We then took it to a friend's house and shot it in his beautiful master bathroom. I wanted it to be well lit and colorful to juxtapose the ugliness of violence. We did a couple of angles, the more powerful of the two was Maureen (the actress) staring into the camera. It took about a half day (six hours) to shoot. We shot a "clean" version without makeup and then we set up marks for Maureen to go back and stand in. Maureen went downstairs and got into full makeup. Every bruise that is on Maureen’s face at the end of the sequence is what her face looked like at the beginning, every bruise masterfully placed there by our makeup artist Elise Reneau.
After we shot it, we gave it to Gregory Jones, also a recent USC graduate and a fantastic animator, who composited each bruise separately, timing out each bruise to the male voice over. Then we had Alex Williamson (an independent composer) compose a simple piano track. We thought, this is getting bigger and bigger, isn't it? [LAUGHTER] Some color correction and sound design, then we released it. Total process took about 3 days.
Where can people find out more about your company? GnarlyTreeProductions.com
What was your reaction to winning the Silver Telly? Shock and awe. [laughter] When we won the Silver Telly we really felt vindicated. We knew we were doing something important and we were just happy that it was recognized. We felt that the piece everyone helped create was strong enough to submit to something as prestigious as the Telly Awards. Coca-Cola, Pepsi, Nike... all major corporations submit. It's kind of the Oscars for commercials. We knew we were going up against massive budgets but I’ve always felt if you can do something with a small budget and still convey the story in a powerful, professional way, you can be successful no matter what the length of the piece is, 90 minutes or 36 seconds.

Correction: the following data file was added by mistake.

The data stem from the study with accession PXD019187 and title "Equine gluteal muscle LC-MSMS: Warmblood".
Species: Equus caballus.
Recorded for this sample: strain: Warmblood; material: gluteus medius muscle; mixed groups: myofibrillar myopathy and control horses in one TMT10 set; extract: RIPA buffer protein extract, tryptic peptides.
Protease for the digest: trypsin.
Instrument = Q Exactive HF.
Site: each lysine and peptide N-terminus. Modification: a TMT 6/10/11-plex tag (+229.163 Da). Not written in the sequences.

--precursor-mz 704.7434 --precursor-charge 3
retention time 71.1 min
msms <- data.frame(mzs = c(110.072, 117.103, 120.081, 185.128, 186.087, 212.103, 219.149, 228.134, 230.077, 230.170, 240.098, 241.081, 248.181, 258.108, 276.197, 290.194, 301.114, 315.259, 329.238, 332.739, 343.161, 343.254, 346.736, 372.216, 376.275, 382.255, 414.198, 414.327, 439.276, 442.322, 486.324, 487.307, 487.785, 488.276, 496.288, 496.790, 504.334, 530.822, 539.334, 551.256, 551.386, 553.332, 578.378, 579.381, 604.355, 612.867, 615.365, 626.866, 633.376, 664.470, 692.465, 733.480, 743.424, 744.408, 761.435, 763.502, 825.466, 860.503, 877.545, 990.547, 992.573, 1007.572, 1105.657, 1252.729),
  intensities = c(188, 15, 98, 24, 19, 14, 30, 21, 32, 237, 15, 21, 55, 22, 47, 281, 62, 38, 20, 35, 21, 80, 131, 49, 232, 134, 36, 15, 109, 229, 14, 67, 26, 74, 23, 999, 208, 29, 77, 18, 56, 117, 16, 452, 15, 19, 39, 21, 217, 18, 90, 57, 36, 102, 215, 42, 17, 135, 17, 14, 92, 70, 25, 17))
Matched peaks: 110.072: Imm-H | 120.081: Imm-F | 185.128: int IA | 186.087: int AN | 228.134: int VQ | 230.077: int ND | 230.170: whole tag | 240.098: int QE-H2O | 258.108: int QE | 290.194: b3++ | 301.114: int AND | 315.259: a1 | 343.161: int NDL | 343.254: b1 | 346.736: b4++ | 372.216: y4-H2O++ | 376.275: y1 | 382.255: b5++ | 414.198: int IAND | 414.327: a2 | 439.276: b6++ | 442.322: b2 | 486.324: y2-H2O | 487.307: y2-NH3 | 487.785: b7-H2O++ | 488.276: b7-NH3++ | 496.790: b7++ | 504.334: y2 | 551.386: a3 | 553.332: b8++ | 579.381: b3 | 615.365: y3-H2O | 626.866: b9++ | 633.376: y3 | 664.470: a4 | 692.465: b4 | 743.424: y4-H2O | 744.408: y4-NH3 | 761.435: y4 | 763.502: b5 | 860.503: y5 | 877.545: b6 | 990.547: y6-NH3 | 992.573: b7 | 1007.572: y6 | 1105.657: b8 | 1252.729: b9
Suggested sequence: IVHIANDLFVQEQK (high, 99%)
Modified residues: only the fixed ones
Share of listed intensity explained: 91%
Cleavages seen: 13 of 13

What advice do you have for incoming students? It's OK to fail. I don't mean fail in the "failure" sense. Learn your mistakes in school so you don't make the same mistakes in the professional world. Don’t be afraid to admit you don’t know something. That’s why you’re here. Aside from the amazing Directing classes, don’t be afraid to take advantage of the advanced writing and editing courses. They will help you become a better storyteller. Learn to collaborate. And make lots of content!
You weren't a guy that came straight from undergrad, right? You had another life before this. I was a registered nurse for thirteen years in the ICU. Writing and directing is what I’ve always wanted to do, so I took a chance, applied to USC… and got in! Any writing instructor will tell you that every character has a want and a need. I wanted and I needed to do this. I appreciate everything that nursing gave to me and I miss the people I used to work with, but this is something that was eating away at my insides and needed to get out.
What would you say to anyone considering coming to SCA after a long career somewhere else? Kudos to you for taking that fear of the unknown and embracing it. A successful career is a successful career. Normal people don't walk away from that. That's only something that an extraordinary, fearless person does. I mean, why walk away from a job that pays 100k for a job that has the potential to pay nothing (or millions)? It's the strength of your passion and belief in yourself that will help you to persevere. You will make friends and mentors that will guide you, in and out of School, take advantage of that gift. As long as you are sure about what you're doing, you cannot lose.